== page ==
web analytics

Tag Archive | "Fencing"

A movie inspires a dream


Maximus De Back finished 8th out of 170 in a fencing competition earlier this month in Bratislava, Slovakia.

Teen finishes in top 8 in fencing competition

By Judy Reed

Maximus De Back, 16, of Solon Township, is working hard to realize a dream—to become part of the USA Olympic fencing team. 

Earlier this month, Maximus was part of the Team USA at the Bratislava Men’s Foil Cadet European Cup in Slovakia. Team USA won gold, silver and bronze, with five of the team in the top eight—including Maximus. He finished 8th out of 170 in the international tournament. 

Maximus, who is the son of William P. and Rachel De Back, has been fencing since he was six years old. “I watched the movie The Princess Bride and told my mom and dad I wanted to try it,” he said with a smile. “So I took fencing lessons at a club in Grand Rapids.”

He trained for about a year, then participated in his first tournament at about age 7 or 8.

His sister, Greta, 13, also fences. But she is currently healing from an injury.

According to his dad, Maximus practices two hours a night, 4-5 days a week, all year long. He trains at the Grand Rapids Fencing Academy, and competes in various tournaments, both domestic and international. In Budapest, he placed in the top 32.

All of his training and traveling doesn’t give him much time to attend school, so he takes virtual classes online, through Cedar Springs Public Schools, so that he will be able to earn his diploma.

What is it that Maximus likes about fencing? “It’s not just who is bigger or stronger; you have to think about what you are going to do,” he said. “If you lose, it’s your fault.”

He said he will sometimes study his opponent to see what they like to do, then shut that down. 

While his goal is to join the Olympic team at some point, he said his immediate goal is to just get better each time he competes.

Maximus will complete next in the Jr. Olympics in February in Memphis. 

You can keep track of many of the fencing tournaments here and abroad on the USA Fencing facebook page.

Posted in News, SportsComments (0)

Protect your winter landscape from hungry wildlife


AWE-Protest-winter-landscape-Fencing-for-animal-protectionby gardening expert Melinda Myers

There’s no doubt that managing critters in the landscape can be a challenge especially as food supplies start to dwindle. If you are battling with rabbits, deer, groundhogs or other wildlife, don’t let down your guard as the growing season begins to wind down.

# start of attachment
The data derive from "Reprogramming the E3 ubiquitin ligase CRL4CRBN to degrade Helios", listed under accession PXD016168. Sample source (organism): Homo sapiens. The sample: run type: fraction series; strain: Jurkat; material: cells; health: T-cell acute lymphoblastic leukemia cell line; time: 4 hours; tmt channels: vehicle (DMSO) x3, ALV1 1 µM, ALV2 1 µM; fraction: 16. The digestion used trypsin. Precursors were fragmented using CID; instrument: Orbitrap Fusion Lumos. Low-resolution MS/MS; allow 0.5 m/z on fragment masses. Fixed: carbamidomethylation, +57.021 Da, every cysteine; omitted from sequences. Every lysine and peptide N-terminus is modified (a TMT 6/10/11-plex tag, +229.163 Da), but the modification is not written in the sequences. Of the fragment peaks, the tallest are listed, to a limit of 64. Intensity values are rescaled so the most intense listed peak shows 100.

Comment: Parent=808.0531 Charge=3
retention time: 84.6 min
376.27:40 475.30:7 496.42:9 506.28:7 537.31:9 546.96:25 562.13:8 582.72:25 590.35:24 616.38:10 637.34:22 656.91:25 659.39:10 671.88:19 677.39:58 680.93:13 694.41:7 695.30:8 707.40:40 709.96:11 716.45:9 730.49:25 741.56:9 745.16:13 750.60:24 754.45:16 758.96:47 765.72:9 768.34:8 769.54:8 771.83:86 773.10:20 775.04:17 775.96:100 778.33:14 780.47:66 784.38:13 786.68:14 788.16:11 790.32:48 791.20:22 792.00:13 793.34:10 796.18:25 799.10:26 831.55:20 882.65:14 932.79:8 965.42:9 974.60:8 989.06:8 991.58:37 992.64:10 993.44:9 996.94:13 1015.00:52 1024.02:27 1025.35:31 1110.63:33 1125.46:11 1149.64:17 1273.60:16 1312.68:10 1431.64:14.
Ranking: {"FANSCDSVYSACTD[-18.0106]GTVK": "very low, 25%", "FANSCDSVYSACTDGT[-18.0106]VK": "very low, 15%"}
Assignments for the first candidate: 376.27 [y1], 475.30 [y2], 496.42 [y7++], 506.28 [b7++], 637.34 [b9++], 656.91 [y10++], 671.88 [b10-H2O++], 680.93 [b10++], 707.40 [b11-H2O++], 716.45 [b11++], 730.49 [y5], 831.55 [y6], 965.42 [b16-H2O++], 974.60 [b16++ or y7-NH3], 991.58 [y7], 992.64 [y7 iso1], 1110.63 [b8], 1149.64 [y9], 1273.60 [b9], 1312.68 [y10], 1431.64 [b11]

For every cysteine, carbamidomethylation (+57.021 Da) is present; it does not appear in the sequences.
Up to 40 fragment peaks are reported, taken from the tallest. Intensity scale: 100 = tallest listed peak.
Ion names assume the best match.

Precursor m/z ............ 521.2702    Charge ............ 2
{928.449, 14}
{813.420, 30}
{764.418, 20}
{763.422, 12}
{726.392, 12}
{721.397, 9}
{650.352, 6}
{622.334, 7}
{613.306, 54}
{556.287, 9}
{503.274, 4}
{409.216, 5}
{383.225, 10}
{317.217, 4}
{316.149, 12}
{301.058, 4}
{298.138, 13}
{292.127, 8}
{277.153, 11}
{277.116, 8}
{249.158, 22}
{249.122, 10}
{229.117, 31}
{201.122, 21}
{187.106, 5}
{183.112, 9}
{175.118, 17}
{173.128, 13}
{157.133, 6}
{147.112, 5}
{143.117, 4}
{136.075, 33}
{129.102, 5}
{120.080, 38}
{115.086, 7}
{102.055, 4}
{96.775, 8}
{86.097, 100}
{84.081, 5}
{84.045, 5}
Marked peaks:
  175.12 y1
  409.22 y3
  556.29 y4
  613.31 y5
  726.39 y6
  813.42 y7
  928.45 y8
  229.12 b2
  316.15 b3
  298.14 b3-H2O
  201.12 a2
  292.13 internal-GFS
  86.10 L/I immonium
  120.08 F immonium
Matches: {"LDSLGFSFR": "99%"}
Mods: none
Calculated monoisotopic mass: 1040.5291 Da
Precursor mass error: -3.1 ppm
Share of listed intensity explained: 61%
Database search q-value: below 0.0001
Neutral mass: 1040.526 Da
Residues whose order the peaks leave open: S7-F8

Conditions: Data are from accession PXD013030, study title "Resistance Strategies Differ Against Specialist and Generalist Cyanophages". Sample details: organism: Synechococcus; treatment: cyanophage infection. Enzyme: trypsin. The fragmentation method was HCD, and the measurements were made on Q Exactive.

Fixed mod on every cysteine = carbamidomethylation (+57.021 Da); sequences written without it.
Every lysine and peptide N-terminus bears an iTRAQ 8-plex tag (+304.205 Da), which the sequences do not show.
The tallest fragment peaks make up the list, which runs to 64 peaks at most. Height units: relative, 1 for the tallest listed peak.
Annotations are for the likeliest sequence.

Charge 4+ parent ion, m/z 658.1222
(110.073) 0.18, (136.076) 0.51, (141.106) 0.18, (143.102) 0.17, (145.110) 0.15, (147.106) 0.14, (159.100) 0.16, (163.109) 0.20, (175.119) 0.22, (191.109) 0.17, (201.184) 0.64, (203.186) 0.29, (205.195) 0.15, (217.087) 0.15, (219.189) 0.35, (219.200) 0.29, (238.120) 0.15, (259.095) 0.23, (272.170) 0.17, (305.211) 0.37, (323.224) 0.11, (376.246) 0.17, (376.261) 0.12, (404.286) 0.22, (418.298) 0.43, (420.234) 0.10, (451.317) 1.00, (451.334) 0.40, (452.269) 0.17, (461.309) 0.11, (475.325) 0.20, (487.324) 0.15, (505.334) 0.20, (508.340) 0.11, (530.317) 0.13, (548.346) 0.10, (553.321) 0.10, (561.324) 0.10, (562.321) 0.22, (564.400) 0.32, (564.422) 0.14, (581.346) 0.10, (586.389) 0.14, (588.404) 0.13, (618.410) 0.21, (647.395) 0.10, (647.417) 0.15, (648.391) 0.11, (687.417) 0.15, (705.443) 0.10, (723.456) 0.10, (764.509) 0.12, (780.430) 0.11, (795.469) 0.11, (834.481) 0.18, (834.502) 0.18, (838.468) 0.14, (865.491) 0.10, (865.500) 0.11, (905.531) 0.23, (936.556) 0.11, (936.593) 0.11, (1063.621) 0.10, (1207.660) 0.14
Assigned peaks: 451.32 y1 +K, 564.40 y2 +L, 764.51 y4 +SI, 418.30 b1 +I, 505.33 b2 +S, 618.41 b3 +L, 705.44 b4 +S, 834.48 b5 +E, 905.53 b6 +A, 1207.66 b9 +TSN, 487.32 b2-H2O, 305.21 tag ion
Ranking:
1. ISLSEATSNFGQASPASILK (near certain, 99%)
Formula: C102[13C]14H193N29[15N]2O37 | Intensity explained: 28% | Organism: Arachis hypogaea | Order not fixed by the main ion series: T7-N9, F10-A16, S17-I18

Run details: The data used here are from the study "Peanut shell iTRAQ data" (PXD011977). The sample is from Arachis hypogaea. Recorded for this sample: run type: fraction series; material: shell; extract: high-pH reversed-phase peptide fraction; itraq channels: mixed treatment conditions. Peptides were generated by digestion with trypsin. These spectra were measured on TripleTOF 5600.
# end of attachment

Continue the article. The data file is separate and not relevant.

Be proactive. Start before they get into the habit of dining on your landscape. It is easier to keep them away than break the dining habit.

Fence them out. Fencing is the best defense against most wildlife.  A four feet tall fence around a small garden will keep out rabbits.  Secure the bottom tight to the ground or bury it several inches to prevent rabbits and voles from crawling underneath.  Or fold the bottom of the fence outward, making sure it’s tight to the ground. Animals tend not to crawl under when the bottom skirt faces away from the garden.

Go deeper, at least 12 to 18 inches, if you are trying to discourage woodchucks. And make sure the gate is secure. Many hungry animals have found their way into the garden through openings around and under the gate.

A five foot fence around small garden areas can help safeguard your plantings against hungry deer. Some gardeners report success surrounding their garden with fishing line mounted on posts at one and three foot heights.

Break out the repellents. Homemade and commercial repellents can be used.  Apply before the animals start feeding and reapply as directed. Consider using a natural product like Messina’s Animal Stopper (http://www.messinas.com/. It is made of herbs, safe to use and smells good.

Scare ‘em away. Blow up owls, clanging pans, rubber snakes, slivers of deodorant soap, handfuls of human hair and noisemakers are scare tactics that have been used by gardeners for years. Consider your environment when selecting a tactic. Urban animals are used to the sound and smell of people. Alternate scare tactics for more effective control.  The animals won›t be afraid of a snake that hasn›t moved in weeks.

Combine tactics. Use a mix of fencing, scare tactics and repellents. Keep monitoring for damage. If there are enough animals and they are hungry, they will eat just about anything.

Don’t forget about nature. Welcome hawks and fox into your landscape. Using less pesticides and tolerating some critters, their food source, will encourage them to visit your yard. These natural pest controllers help keep the garden-munching critters under control.

And most importantly, don’t give up.  A bit of persistence, variety and adaptability is the key to success. Investing some time now will not only deter existing critters from dining in your landscape, but will also reduce the risk of animals moving in next season.

Gardening expert, TV/radio host, author & columnist Melinda Myers has more than 30 years of horticulture experience and has written over 20 gardening books, including Can’t Miss Small Space Gardening. She hosts The Great Courses “How to Grow Anything” DVD series and the nationally syndicated Melinda’s Garden Moment segments. Myers is also a columnist and contributing editor for Birds & Blooms magazine. Myers’ web site,http://www.melindamyers.com/www.melindamyers.com, offers gardening videos, podcasts, and garden tips.

 

 

 

Posted in FeaturedComments (0)


advert
Ensley Team Five Star Realty
Kent Theatre
Cedar Car Co
Advertising Rates Brochure

Get the Cedar Springs Post in your mailbox for only $35.00 a year!